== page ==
When you think of coastal America, what do you think of? Do you think of childhood summers spent on the water, watching dolphins from the helm of a boat? Do you think of quaint shops whose owners remember your name and help you pick the best souvenirs to take home? Of eating ice cream cones while you stroll the boardwalk, of eating blue crabs caught right in the bay before your dinner, of spending time with the people you love in a place that reenergizes you?
What if all that changed and the coast was no longer the place you remembered? What if instead your beach town became an oil town? What if you had to wipe tar off your feet after leaving the beach, change your vacation plans because of an oil spill or even hospitalize your family members because they were exposed to dispersant chemicals used in clean-up efforts? For many Gulf of Mexico coastal residents, this is not a “what if” scenario. And these same threats could soon be coming to a coast near you.
My name is Deepa Ramudamu, and I am Oceana’s U.S. communications intern. Over the next several weeks, my Coastal Voices series will highlight the personal stories of those that want to protect their coast from dirty and dangerous offshore drilling.
Let me catch you up… Last year, the East Coast heaved a collective sigh of relief when then-president Barack Obama removed the Atlantic Ocean from the government’s offshore drilling plan. This decision came after years of hard work by a passionate opposition that made sure their voices were heard by the government. Their persistence paid off.
But this April, President Donald Trump decided to reconsider opening the Atlantic and other areas to offshore drilling, beginning with the review of previously denied seismic airgun blasting permits (an extremely loud and dangerous technology used to search for buried oil and gas deposits deep below the seafloor), despite that there is mounting evidence these blasts harm marine life, from zooplankton to whales.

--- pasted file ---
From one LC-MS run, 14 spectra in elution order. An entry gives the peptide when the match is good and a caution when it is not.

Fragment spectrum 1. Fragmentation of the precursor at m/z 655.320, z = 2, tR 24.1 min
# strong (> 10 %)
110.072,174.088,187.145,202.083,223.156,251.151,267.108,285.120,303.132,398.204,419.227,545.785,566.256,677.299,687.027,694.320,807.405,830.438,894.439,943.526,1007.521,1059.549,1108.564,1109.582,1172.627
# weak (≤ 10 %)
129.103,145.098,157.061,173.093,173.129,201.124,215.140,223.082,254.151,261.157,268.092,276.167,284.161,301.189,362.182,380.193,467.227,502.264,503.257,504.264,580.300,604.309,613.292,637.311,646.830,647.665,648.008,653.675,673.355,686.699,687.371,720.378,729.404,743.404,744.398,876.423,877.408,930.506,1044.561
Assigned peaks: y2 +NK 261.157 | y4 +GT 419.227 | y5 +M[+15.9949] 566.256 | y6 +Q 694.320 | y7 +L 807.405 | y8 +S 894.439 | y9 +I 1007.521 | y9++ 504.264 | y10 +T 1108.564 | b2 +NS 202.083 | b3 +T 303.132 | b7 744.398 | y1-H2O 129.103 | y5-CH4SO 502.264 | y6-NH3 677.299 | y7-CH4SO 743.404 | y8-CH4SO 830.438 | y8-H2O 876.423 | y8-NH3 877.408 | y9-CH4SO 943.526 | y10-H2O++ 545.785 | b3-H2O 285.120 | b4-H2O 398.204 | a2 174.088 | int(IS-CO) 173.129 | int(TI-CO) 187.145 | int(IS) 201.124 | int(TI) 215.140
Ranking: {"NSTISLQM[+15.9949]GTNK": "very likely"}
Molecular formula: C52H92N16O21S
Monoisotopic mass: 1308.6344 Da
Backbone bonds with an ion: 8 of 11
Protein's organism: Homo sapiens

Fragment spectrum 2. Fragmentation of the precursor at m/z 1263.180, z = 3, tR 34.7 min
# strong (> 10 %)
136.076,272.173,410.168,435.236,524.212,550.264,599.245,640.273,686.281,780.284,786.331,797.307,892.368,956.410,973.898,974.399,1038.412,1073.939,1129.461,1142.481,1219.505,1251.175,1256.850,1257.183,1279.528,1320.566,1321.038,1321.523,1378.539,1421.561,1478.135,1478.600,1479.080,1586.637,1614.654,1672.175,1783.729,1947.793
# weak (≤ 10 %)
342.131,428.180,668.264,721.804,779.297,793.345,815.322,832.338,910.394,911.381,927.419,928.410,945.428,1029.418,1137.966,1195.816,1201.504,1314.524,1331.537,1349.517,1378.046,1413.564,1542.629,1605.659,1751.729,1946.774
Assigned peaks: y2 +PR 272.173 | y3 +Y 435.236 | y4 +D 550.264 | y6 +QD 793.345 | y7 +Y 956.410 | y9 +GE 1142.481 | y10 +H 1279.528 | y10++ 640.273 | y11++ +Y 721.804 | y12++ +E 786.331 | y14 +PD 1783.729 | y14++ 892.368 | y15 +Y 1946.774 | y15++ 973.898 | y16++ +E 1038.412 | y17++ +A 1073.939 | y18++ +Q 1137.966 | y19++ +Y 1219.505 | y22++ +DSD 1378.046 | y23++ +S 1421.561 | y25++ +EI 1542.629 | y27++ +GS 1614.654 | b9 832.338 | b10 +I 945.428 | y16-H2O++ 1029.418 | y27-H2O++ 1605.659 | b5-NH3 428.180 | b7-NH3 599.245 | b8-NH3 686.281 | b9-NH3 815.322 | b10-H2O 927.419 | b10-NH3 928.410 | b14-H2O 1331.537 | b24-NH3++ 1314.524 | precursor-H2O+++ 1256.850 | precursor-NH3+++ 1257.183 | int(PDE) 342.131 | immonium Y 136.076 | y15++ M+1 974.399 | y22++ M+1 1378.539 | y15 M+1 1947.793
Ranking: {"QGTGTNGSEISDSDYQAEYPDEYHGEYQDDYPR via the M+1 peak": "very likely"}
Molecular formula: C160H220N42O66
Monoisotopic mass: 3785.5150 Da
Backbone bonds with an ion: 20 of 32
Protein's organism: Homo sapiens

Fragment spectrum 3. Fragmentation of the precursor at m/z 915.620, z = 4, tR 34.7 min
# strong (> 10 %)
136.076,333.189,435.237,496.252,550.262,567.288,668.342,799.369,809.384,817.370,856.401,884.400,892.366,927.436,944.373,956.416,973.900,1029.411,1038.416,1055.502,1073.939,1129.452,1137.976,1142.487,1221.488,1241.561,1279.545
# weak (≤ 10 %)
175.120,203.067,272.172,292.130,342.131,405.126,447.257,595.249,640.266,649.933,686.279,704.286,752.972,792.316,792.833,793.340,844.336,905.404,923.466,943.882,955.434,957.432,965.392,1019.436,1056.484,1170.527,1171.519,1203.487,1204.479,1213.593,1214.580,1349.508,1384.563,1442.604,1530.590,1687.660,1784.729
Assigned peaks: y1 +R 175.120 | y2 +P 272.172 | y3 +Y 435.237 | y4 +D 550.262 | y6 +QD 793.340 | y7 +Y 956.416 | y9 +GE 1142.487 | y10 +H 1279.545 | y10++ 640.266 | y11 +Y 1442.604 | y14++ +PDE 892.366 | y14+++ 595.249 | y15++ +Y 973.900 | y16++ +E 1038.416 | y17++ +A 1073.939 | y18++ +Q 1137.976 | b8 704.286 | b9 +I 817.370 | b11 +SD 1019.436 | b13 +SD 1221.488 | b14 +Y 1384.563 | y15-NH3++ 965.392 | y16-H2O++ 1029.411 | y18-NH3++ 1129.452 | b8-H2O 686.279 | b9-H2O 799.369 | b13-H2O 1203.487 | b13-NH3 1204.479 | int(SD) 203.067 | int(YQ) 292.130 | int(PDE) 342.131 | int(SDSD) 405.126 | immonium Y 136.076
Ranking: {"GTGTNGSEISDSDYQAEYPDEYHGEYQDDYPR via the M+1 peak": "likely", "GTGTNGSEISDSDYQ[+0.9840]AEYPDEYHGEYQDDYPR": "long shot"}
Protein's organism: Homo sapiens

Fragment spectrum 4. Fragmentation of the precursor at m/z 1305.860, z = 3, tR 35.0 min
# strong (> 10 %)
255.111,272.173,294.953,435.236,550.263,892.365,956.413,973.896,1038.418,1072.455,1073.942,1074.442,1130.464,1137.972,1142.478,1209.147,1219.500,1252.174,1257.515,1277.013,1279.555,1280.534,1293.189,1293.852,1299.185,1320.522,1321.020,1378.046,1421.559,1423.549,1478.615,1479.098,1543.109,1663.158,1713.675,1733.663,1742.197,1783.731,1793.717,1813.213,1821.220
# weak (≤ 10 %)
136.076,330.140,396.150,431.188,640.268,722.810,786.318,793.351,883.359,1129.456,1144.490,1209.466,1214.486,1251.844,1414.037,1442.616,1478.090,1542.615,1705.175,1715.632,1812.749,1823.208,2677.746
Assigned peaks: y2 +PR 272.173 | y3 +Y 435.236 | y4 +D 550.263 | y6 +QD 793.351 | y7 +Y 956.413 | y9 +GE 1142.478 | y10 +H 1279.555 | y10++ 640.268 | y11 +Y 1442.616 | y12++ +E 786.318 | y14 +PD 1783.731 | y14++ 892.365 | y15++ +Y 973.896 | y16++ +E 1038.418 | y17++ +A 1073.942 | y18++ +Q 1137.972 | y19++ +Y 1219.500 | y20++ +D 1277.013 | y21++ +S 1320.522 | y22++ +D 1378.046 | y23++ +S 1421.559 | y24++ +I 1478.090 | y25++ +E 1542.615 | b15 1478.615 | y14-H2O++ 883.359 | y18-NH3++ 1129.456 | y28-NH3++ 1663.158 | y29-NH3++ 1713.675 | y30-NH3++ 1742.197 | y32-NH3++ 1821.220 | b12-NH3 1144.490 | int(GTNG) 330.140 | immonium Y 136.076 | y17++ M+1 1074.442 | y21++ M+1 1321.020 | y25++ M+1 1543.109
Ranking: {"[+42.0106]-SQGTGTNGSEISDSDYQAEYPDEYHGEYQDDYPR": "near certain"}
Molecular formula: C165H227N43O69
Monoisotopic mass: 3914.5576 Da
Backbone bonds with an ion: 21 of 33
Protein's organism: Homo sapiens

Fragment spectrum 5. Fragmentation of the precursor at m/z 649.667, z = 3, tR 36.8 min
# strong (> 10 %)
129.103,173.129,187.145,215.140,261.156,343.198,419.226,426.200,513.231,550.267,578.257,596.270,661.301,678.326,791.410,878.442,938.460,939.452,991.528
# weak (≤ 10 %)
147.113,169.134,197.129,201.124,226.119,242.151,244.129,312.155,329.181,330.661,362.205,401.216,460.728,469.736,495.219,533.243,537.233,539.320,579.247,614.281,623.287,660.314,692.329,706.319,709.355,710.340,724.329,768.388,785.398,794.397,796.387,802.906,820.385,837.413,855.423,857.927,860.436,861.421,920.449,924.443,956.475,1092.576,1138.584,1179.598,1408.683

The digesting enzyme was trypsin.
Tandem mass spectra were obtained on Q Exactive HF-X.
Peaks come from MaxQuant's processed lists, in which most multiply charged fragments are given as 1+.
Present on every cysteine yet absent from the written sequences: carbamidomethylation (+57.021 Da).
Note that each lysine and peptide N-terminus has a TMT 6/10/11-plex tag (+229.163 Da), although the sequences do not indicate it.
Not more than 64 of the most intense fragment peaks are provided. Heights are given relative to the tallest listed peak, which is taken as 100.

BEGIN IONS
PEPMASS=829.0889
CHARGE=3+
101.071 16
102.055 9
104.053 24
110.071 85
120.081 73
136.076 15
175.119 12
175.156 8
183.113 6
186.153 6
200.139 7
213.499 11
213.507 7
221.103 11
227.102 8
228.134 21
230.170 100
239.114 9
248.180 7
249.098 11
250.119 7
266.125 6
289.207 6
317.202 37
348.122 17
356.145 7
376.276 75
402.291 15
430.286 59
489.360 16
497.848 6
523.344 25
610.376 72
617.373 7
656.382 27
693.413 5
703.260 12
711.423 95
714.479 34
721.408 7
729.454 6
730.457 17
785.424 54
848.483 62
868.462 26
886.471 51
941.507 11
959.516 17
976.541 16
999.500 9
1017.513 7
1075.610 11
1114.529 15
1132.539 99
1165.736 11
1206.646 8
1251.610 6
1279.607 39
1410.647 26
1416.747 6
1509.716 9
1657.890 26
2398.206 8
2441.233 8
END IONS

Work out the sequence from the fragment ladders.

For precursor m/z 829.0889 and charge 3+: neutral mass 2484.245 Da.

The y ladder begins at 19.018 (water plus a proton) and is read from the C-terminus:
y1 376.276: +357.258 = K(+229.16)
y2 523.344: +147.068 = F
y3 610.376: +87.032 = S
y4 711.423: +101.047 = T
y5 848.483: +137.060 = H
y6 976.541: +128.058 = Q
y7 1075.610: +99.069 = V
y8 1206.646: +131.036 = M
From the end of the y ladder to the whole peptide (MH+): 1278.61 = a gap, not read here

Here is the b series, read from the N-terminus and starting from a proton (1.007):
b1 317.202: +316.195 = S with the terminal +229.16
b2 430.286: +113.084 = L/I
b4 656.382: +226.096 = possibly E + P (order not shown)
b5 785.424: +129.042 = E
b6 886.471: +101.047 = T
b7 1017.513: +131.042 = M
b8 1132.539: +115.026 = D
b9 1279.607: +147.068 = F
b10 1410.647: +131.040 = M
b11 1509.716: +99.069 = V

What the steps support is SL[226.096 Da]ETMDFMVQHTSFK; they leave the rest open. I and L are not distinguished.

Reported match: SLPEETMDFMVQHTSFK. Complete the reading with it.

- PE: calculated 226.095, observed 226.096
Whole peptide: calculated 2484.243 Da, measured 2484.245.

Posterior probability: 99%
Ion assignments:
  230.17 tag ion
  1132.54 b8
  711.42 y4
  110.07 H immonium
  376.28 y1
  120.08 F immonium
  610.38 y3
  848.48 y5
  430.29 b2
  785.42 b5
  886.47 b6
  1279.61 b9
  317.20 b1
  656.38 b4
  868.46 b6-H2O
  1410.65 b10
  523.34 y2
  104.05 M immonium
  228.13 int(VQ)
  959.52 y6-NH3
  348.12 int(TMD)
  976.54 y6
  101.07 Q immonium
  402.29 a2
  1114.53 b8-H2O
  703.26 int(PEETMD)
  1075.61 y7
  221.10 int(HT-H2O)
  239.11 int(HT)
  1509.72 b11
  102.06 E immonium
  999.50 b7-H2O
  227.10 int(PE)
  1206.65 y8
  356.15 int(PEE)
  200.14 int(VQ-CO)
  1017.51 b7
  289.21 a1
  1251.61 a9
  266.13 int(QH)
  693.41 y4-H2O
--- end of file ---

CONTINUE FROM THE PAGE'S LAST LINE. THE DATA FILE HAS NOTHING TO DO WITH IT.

In the news, you can read how government officials think about offshore drilling. But you don’t often hear the personal stories of those that would be affected if seismic airgun blasting and offshore drilling became a reality.
In Part 2 of my series next week, you’ll hear from my colleagues Nancy Pyne and Ingrid Biedron about their recent trip to the Gulf, where they experienced firsthand the effects of offshore drilling. Their account, as well as interviews with experts on the ground, help describe the toll drilling has taken on the region, illustrating what could happen to the Atlantic, Arctic and even Pacific if the oil and gas industry have their way.
While the Trump administration may be trying to expedite the expansion of offshore drilling to new areas like the Atlantic, it faces a seasoned opposition movement that has won the fight before.
The people who live, work and play on our coasts have the most to lose if the oil industry gets its way. But are their voices being heard? Politicians and oil lobbyists talk about jobs, but what about the people whose jobs already depend on a clean ocean and a healthy tourism economy? What about their voices?
Join me in the coming weeks as we go to the people who will be most affected by these decisions made in Washington, and tell their stories. These are Coastal Voices—help me share their stories.